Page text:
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Living paycheck to paycheck

If you're on a merry-go-round, you're not alone. Scrambling to make ends meet is an all-too-familiar exercise in homes all across the country.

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By Gerri Willis, CNN

For more information on managing your largest investment, check out Gerri Willis' "Home Rich," now in bookstores.

NEW YORK ( -- Here are some tips on how you can stop living hand to mouth.

1. Get a plan

Setting up a budget is the first step to knowing where you money is going and where you can cut back.

Check out This site let's you input your user name and password for each of your bank, credit card and investment accounts, and Mint automatically draws in all your transaction and balance information. You'll be able to review your spending in a pie chart. And you'll receive an alert when there is unusual activity, a low bank account balance or an upcoming bill.

A site called also stores your banking info. You'll be able to see snapshots of your spending. This is a community-based Web site, so members can share tips and advice to each other. And finally, has a budget calculator where you can see how your spending compares to others like you.

2. Get more money

If you're looking forward to a big refund from the IRS this year, it means you've been giving Uncle Sam a big fat interest free loan for the past year. Instead, change your tax withholding so you can take home more cash in your paycheck. Aim to adjust your withholding so that your tax payments will match your actual tax liability. Check out the withholding calculator at the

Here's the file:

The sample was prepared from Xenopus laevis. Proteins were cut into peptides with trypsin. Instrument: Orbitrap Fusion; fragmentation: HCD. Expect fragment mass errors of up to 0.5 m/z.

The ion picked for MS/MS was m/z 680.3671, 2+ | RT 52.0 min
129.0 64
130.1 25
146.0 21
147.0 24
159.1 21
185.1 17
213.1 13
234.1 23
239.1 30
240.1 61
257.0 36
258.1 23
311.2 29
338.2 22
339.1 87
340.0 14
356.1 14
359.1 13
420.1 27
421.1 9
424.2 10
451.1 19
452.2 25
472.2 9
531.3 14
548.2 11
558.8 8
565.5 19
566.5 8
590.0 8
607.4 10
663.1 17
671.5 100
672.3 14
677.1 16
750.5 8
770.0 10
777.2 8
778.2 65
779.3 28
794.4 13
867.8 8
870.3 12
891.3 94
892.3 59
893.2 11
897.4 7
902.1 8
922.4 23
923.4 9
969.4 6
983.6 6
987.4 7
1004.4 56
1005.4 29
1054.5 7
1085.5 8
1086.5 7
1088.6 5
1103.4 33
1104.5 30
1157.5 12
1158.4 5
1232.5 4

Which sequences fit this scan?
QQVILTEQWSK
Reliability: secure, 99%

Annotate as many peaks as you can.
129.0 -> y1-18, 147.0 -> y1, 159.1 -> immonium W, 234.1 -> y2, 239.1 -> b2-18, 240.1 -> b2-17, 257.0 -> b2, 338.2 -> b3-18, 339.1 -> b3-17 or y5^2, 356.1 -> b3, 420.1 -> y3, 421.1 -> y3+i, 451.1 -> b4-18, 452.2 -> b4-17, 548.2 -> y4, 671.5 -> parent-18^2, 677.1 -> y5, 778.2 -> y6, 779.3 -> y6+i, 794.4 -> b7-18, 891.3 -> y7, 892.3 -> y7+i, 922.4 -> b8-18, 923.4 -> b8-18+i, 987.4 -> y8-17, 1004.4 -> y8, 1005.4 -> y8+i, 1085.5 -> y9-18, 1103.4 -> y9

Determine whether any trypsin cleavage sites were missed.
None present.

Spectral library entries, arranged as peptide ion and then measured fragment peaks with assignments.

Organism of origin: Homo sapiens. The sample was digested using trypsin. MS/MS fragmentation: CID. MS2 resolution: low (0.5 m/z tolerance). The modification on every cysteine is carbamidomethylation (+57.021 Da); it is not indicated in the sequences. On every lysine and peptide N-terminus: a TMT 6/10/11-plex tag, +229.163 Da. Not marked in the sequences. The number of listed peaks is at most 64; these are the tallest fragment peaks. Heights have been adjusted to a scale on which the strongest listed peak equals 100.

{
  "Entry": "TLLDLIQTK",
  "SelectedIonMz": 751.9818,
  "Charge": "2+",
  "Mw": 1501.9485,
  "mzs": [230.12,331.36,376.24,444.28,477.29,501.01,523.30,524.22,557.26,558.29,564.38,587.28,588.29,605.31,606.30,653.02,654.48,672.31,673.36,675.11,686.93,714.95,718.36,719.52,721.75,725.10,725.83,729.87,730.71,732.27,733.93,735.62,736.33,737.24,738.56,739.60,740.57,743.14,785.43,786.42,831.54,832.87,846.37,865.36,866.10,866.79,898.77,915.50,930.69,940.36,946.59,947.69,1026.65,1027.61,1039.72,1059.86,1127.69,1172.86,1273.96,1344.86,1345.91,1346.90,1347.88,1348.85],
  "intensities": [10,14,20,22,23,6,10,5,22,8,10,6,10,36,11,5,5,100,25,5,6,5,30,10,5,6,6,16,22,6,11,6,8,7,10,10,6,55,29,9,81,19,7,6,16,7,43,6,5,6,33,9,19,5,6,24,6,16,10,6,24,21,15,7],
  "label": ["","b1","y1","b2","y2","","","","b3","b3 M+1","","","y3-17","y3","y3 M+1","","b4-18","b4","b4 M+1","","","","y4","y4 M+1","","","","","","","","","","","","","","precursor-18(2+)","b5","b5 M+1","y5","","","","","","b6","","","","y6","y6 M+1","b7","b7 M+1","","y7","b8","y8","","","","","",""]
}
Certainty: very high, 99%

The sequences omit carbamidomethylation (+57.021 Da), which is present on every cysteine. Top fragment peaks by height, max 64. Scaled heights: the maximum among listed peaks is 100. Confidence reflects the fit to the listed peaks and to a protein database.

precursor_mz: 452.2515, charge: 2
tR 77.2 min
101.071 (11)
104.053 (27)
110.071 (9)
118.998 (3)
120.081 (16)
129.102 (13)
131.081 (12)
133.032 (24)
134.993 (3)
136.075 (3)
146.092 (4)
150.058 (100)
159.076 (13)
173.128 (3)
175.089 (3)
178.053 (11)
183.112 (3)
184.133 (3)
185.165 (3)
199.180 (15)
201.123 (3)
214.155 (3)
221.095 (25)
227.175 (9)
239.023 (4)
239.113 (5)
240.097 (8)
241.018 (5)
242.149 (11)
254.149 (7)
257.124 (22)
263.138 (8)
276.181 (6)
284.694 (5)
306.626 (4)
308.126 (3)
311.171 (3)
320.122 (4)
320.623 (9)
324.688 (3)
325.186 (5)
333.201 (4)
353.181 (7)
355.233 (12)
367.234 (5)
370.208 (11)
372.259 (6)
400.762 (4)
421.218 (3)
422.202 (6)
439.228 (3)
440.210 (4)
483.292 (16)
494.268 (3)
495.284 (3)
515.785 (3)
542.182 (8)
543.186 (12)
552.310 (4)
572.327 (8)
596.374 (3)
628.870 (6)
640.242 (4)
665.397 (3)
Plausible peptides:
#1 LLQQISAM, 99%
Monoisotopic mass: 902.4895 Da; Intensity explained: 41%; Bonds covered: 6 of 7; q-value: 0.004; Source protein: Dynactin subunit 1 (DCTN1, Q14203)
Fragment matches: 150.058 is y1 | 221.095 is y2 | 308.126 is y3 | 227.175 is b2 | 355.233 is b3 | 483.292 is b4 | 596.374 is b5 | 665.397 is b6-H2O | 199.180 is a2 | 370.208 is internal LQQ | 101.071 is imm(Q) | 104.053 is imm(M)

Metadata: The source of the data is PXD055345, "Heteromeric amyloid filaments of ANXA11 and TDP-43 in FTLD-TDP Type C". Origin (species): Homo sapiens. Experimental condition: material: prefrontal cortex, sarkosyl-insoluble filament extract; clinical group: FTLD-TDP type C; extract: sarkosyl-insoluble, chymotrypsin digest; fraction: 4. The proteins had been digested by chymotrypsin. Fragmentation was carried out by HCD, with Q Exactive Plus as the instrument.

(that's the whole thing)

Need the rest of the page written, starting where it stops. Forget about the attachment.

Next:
3. Think pre-tax

Make your money go further by taking advantage of pre-tax spending programs your employer may offer. You may be able to contribute money to a medical flexible spending plan. This lets you put aside pre-tax money to cover expenses like doctor co-pays, prescription medicine or over the counter remedies.

You may be able to take advantage of flexible spending accounts when it comes to child care and transportation. And of course you don't want to miss getting your employer match on your 401(k).

4. Don't overlook perks & benefits

You may be eligible for a bonus if you bring in new business or refer people to company jobs. Many employers pay one-time bonuses to employees who bring in new business or refer candidates for hard-to-fill company jobs.

A majority of companies also offer special bonuses to employees with who go above and beyond expectation or have accomplished something extraordinary. So, find out whether your company has a spot-award program. And then you can figure out what it takes to get it.  To top of page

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